Flash Floods, Landslides In Indonesia Kill Dozens Torrential rain led to flash floods and landslides that swept away homes, buildings and people. Rescuers continue to search for survivors as waters recede in one of the poorest parts of the country.
NPR logo Flash Floods And Landslides In Indonesia Leave Dozens Dead

Flash Floods And Landslides In Indonesia Leave Dozens Dead

Rescuers are recovering victims and searching for survivors of flash floods in Papua province, Indonesia. Indonesian National Search and Rescue Agency/AP hide caption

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Indonesian National Search and Rescue Agency/AP

Rescuers are recovering victims and searching for survivors of flash floods in Papua province, Indonesia.

Indonesian National Search and Rescue Agency/AP

Flash floods have killed at least 58, injured dozens and displaced more than 4,000 people in the Indonesian province of Papua, according to disaster officials.

Following heavy rains on Saturday, flash floods hit the town of Sentani, killing 51 and injuring 74, according to Reuters. Nearby, in the provincial capital of Jayapura, seven more were killed when landslides caused by the same rains slammed into homes and swept away residents.

In a message to reporters, Indonesia's National Disaster Mitigation Agency spokesman, Sutopo Purwo Nugroho, said, "The number of casualties and impact of the disaster will likely increase as search and rescue teams are still trying to reach other affected areas."

Nine houses were washed away in Sentani, Nugroho said.

As the water begins to recede, officials are still trying to evacuate people. "The joint search and rescue teams are still doing evacuations, and not all affected areas have been reached, because of fallen trees, rocks, mud and other material," Nugroho said, according to Agence France-Presse.

Nugroho posted videos online that showed waters rushing through streets and town centers. After daybreak, online videos showed rescuers and residents clambering through debris. In one video, an airplane with a damaged nose and propellers lay in the mud.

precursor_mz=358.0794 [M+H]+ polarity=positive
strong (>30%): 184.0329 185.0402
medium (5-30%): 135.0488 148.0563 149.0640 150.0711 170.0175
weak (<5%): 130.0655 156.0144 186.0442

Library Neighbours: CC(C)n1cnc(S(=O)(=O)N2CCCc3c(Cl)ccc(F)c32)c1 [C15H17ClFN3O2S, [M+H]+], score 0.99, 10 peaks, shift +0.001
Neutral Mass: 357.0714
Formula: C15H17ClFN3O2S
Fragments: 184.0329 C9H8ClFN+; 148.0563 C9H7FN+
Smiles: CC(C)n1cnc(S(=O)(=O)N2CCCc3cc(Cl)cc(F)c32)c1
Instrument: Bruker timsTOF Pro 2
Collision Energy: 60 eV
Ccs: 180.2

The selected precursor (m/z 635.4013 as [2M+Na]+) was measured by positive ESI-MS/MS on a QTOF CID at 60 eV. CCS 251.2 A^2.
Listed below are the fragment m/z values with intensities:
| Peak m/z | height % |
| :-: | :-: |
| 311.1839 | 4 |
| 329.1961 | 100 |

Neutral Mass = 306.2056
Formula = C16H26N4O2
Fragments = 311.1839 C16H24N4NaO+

"Our house was flooded with thick mud. ... We immediately grabbed our valuables and ran to a neighbor's house to seek refuge. ... It's hard to get out of the area because many roads are blocked. ... I'm worried, sad and scared all at one time," Lilis Puji Hastuti, a 29-year-old mother of two young children in Sentani, told Agence France-Presse.

Suryadi Diaz, a Papua police spokesman, told The New York Times that the flooding was exacerbated by the cutting of trees in the hills above Sentani — part of an effort to convert the land for farming. Diaz said the lack of vegetation meant there was little in the mountainous region to slow the flash floods or landslides.

Flooding in Indonesia is common during the rainy season, which lasts from October through April. Earth magazine reports:

"Few people outside the region understand just how regularly natural disasters occur throughout Indonesia's 5,000-kilometer-wide archipelago. More than 2,000 serious disasters are reported each year, 90 percent of which are weather-related — mostly the result of flooding rains, tornadoes, fires and mudslides. In 2017, Indonesians reported 787 floods, 716 tornadoes, 614 landslides, and 96 forest and ground fires (burning peat lands and rainforests to make room for large palm oil plantations and smaller farms is a popular practice, especially in Sumatra)."

Papua, Indonesia's easternmost province, occupies the western half of the island of New Guinea. The region is rich in natural resources, but the poverty rates there are some of the highest in the country. As Time reported, despite its reputation as Indonesia's "land of gold," Papua is the country's "poorest province, where 28% of people live below the poverty line and with some of the worst infant mortality and literacy rates in Asia."

Correction March 17, 2019

An earlier version of this story incorrectly attributed two quotes to reporting by The Guardian. The quotes are from reporting by Agence France-Presse.